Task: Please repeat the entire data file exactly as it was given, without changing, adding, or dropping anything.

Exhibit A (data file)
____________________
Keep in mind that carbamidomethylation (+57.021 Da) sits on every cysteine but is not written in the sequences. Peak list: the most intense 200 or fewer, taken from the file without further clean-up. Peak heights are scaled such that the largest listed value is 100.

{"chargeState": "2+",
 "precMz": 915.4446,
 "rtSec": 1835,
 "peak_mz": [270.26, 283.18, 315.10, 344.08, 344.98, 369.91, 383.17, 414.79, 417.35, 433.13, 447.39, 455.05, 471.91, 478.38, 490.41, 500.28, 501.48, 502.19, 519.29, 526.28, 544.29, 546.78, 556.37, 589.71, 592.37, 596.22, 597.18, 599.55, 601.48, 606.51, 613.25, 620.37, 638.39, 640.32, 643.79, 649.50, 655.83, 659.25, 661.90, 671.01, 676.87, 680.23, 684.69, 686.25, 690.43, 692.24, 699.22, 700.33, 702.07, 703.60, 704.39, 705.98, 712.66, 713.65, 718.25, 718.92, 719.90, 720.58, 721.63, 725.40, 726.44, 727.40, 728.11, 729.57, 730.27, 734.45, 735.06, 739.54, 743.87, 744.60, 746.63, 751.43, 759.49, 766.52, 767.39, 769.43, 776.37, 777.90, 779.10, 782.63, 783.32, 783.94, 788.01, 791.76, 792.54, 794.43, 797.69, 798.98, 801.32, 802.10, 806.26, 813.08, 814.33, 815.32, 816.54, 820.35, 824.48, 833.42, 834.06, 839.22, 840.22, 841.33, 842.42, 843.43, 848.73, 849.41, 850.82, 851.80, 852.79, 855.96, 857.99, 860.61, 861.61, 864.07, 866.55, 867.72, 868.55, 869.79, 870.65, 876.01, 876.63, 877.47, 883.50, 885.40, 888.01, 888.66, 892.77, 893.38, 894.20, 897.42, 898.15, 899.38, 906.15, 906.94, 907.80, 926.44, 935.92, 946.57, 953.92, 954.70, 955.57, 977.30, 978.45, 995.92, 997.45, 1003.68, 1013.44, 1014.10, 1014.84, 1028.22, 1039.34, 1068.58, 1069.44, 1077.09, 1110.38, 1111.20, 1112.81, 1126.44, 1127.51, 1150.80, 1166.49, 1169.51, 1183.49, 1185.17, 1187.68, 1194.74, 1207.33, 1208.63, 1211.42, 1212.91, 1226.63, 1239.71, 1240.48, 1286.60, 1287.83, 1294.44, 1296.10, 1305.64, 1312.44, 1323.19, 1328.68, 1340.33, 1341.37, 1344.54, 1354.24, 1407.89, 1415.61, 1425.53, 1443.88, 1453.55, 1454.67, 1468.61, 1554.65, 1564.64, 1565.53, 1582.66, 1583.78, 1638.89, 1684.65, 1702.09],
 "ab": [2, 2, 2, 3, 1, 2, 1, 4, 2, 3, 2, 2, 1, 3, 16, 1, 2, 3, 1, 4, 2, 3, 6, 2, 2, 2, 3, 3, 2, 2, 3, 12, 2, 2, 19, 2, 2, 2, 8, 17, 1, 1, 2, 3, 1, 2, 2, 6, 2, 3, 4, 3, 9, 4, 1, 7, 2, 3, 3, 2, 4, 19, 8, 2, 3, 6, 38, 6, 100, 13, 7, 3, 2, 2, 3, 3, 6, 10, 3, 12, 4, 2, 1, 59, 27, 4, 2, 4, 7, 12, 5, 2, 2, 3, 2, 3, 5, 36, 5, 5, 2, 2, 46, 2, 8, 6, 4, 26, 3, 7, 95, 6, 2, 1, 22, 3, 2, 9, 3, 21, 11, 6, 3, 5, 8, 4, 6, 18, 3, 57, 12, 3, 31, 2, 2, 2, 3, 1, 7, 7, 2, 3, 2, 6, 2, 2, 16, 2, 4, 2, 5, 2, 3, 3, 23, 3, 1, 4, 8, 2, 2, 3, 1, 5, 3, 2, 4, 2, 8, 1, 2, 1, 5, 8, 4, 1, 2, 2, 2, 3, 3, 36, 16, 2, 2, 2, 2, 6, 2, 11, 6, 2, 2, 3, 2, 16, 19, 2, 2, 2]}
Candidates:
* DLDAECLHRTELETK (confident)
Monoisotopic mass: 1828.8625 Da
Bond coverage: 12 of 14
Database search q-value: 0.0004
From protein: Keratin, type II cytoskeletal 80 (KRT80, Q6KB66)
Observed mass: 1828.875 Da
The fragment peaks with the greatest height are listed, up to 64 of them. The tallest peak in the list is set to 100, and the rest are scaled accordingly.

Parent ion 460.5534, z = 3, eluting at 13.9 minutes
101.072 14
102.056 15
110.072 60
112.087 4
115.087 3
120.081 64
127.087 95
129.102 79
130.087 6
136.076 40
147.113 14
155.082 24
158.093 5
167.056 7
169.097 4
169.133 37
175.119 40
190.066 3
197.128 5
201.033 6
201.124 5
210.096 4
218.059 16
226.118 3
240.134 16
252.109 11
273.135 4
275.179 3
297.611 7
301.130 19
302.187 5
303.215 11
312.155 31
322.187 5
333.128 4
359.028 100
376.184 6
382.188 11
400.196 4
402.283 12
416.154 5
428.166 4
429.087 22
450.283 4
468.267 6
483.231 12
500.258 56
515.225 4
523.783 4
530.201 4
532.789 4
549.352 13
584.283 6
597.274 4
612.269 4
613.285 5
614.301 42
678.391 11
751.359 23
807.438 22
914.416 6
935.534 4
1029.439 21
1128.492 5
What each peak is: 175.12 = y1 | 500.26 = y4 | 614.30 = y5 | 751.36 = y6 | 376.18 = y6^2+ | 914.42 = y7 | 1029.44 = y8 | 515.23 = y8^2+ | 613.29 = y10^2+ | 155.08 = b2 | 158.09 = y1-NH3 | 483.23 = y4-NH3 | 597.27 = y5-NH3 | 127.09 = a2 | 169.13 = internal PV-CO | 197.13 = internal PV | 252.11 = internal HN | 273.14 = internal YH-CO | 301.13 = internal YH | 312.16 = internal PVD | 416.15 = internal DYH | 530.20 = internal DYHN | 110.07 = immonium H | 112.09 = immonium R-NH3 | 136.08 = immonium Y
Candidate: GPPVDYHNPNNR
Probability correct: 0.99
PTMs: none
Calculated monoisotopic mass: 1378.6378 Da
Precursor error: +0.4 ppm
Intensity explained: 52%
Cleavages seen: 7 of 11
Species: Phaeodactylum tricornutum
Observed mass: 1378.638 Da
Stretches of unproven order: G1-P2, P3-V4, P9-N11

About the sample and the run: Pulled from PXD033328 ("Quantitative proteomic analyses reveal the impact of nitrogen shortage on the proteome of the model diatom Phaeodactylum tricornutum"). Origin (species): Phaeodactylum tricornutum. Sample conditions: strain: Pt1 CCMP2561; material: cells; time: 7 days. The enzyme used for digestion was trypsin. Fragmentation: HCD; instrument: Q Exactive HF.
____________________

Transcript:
Keep in mind that carbamidomethylation (+57.021 Da) sits on every cysteine but is not written in the sequences. Peak list: the most intense 200 or fewer, taken from the file without further clean-up. Peak heights are scaled such that the largest listed value is 100.

{"chargeState": "2+",
 "precMz": 915.4446,
 "rtSec": 1835,
 "peak_mz": [270.26, 283.18, 315.10, 344.08, 344.98, 369.91, 383.17, 414.79, 417.35, 433.13, 447.39, 455.05, 471.91, 478.38, 490.41, 500.28, 501.48, 502.19, 519.29, 526.28, 544.29, 546.78, 556.37, 589.71, 592.37, 596.22, 597.18, 599.55, 601.48, 606.51, 613.25, 620.37, 638.39, 640.32, 643.79, 649.50, 655.83, 659.25, 661.90, 671.01, 676.87, 680.23, 684.69, 686.25, 690.43, 692.24, 699.22, 700.33, 702.07, 703.60, 704.39, 705.98, 712.66, 713.65, 718.25, 718.92, 719.90, 720.58, 721.63, 725.40, 726.44, 727.40, 728.11, 729.57, 730.27, 734.45, 735.06, 739.54, 743.87, 744.60, 746.63, 751.43, 759.49, 766.52, 767.39, 769.43, 776.37, 777.90, 779.10, 782.63, 783.32, 783.94, 788.01, 791.76, 792.54, 794.43, 797.69, 798.98, 801.32, 802.10, 806.26, 813.08, 814.33, 815.32, 816.54, 820.35, 824.48, 833.42, 834.06, 839.22, 840.22, 841.33, 842.42, 843.43, 848.73, 849.41, 850.82, 851.80, 852.79, 855.96, 857.99, 860.61, 861.61, 864.07, 866.55, 867.72, 868.55, 869.79, 870.65, 876.01, 876.63, 877.47, 883.50, 885.40, 888.01, 888.66, 892.77, 893.38, 894.20, 897.42, 898.15, 899.38, 906.15, 906.94, 907.80, 926.44, 935.92, 946.57, 953.92, 954.70, 955.57, 977.30, 978.45, 995.92, 997.45, 1003.68, 1013.44, 1014.10, 1014.84, 1028.22, 1039.34, 1068.58, 1069.44, 1077.09, 1110.38, 1111.20, 1112.81, 1126.44, 1127.51, 1150.80, 1166.49, 1169.51, 1183.49, 1185.17, 1187.68, 1194.74, 1207.33, 1208.63, 1211.42, 1212.91, 1226.63, 1239.71, 1240.48, 1286.60, 1287.83, 1294.44, 1296.10, 1305.64, 1312.44, 1323.19, 1328.68, 1340.33, 1341.37, 1344.54, 1354.24, 1407.89, 1415.61, 1425.53, 1443.88, 1453.55, 1454.67, 1468.61, 1554.65, 1564.64, 1565.53, 1582.66, 1583.78, 1638.89, 1684.65, 1702.09],
 "ab": [2, 2, 2, 3, 1, 2, 1, 4, 2, 3, 2, 2, 1, 3, 16, 1, 2, 3, 1, 4, 2, 3, 6, 2, 2, 2, 3, 3, 2, 2, 3, 12, 2, 2, 19, 2, 2, 2, 8, 17, 1, 1, 2, 3, 1, 2, 2, 6, 2, 3, 4, 3, 9, 4, 1, 7, 2, 3, 3, 2, 4, 19, 8, 2, 3, 6, 38, 6, 100, 13, 7, 3, 2, 2, 3, 3, 6, 10, 3, 12, 4, 2, 1, 59, 27, 4, 2, 4, 7, 12, 5, 2, 2, 3, 2, 3, 5, 36, 5, 5, 2, 2, 46, 2, 8, 6, 4, 26, 3, 7, 95, 6, 2, 1, 22, 3, 2, 9, 3, 21, 11, 6, 3, 5, 8, 4, 6, 18, 3, 57, 12, 3, 31, 2, 2, 2, 3, 1, 7, 7, 2, 3, 2, 6, 2, 2, 16, 2, 4, 2, 5, 2, 3, 3, 23, 3, 1, 4, 8, 2, 2, 3, 1, 5, 3, 2, 4, 2, 8, 1, 2, 1, 5, 8, 4, 1, 2, 2, 2, 3, 3, 36, 16, 2, 2, 2, 2, 6, 2, 11, 6, 2, 2, 3, 2, 16, 19, 2, 2, 2]}
Candidates:
* DLDAECLHRTELETK (confident)
Monoisotopic mass: 1828.8625 Da
Bond coverage: 12 of 14
Database search q-value: 0.0004
From protein: Keratin, type II cytoskeletal 80 (KRT80, Q6KB66)
Observed mass: 1828.875 Da
The fragment peaks with the greatest height are listed, up to 64 of them. The tallest peak in the list is set to 100, and the rest are scaled accordingly.

Parent ion 460.5534, z = 3, eluting at 13.9 minutes
101.072 14
102.056 15
110.072 60
112.087 4
115.087 3
120.081 64
127.087 95
129.102 79
130.087 6
136.076 40
147.113 14
155.082 24
158.093 5
167.056 7
169.097 4
169.133 37
175.119 40
190.066 3
197.128 5
201.033 6
201.124 5
210.096 4
218.059 16
226.118 3
240.134 16
252.109 11
273.135 4
275.179 3
297.611 7
301.130 19
302.187 5
303.215 11
312.155 31
322.187 5
333.128 4
359.028 100
376.184 6
382.188 11
400.196 4
402.283 12
416.154 5
428.166 4
429.087 22
450.283 4
468.267 6
483.231 12
500.258 56
515.225 4
523.783 4
530.201 4
532.789 4
549.352 13
584.283 6
597.274 4
612.269 4
613.285 5
614.301 42
678.391 11
751.359 23
807.438 22
914.416 6
935.534 4
1029.439 21
1128.492 5
What each peak is: 175.12 = y1 | 500.26 = y4 | 614.30 = y5 | 751.36 = y6 | 376.18 = y6^2+ | 914.42 = y7 | 1029.44 = y8 | 515.23 = y8^2+ | 613.29 = y10^2+ | 155.08 = b2 | 158.09 = y1-NH3 | 483.23 = y4-NH3 | 597.27 = y5-NH3 | 127.09 = a2 | 169.13 = internal PV-CO | 197.13 = internal PV | 252.11 = internal HN | 273.14 = internal YH-CO | 301.13 = internal YH | 312.16 = internal PVD | 416.15 = internal DYH | 530.20 = internal DYHN | 110.07 = immonium H | 112.09 = immonium R-NH3 | 136.08 = immonium Y
Candidate: GPPVDYHNPNNR
Probability correct: 0.99
PTMs: none
Calculated monoisotopic mass: 1378.6378 Da
Precursor error: +0.4 ppm
Intensity explained: 52%
Cleavages seen: 7 of 11
Species: Phaeodactylum tricornutum
Observed mass: 1378.638 Da
Stretches of unproven order: G1-P2, P3-V4, P9-N11

About the sample and the run: Pulled from PXD033328 ("Quantitative proteomic analyses reveal the impact of nitrogen shortage on the proteome of the model diatom Phaeodactylum tricornutum"). Origin (species): Phaeodactylum tricornutum. Sample conditions: strain: Pt1 CCMP2561; material: cells; time: 7 days. The enzyme used for digestion was trypsin. Fragmentation: HCD; instrument: Q Exactive HF.